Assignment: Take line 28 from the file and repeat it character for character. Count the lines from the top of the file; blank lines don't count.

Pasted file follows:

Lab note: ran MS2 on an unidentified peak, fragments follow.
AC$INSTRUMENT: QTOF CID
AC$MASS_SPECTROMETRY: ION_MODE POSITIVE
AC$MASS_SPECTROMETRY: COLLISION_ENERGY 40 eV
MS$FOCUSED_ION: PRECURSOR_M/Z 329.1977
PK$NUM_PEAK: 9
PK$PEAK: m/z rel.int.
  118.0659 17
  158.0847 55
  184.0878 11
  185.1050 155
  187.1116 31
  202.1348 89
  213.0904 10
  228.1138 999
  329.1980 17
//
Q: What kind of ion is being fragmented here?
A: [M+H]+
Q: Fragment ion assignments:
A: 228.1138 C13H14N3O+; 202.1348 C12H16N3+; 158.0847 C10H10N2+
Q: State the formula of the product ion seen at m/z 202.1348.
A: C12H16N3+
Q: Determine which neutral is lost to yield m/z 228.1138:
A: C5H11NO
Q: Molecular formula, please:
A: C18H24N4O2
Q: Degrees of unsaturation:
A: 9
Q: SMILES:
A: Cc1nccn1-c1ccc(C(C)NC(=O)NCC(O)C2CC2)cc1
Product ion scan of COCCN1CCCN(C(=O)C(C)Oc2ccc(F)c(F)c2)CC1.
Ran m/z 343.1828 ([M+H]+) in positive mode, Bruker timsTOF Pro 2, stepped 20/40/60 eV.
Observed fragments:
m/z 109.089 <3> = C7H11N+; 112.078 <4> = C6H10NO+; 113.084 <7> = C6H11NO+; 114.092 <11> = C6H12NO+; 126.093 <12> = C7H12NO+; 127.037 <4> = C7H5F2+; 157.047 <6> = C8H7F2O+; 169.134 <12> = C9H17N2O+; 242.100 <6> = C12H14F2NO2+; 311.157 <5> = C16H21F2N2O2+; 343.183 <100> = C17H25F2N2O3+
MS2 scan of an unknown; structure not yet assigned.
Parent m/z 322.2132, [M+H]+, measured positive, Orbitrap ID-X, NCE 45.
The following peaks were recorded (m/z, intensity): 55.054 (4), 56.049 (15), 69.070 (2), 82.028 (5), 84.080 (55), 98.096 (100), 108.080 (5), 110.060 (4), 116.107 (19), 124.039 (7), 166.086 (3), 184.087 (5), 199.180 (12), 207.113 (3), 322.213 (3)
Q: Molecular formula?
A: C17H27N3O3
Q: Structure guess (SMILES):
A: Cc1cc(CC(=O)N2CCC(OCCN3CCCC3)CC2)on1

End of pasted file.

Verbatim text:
Q: Degrees of unsaturation: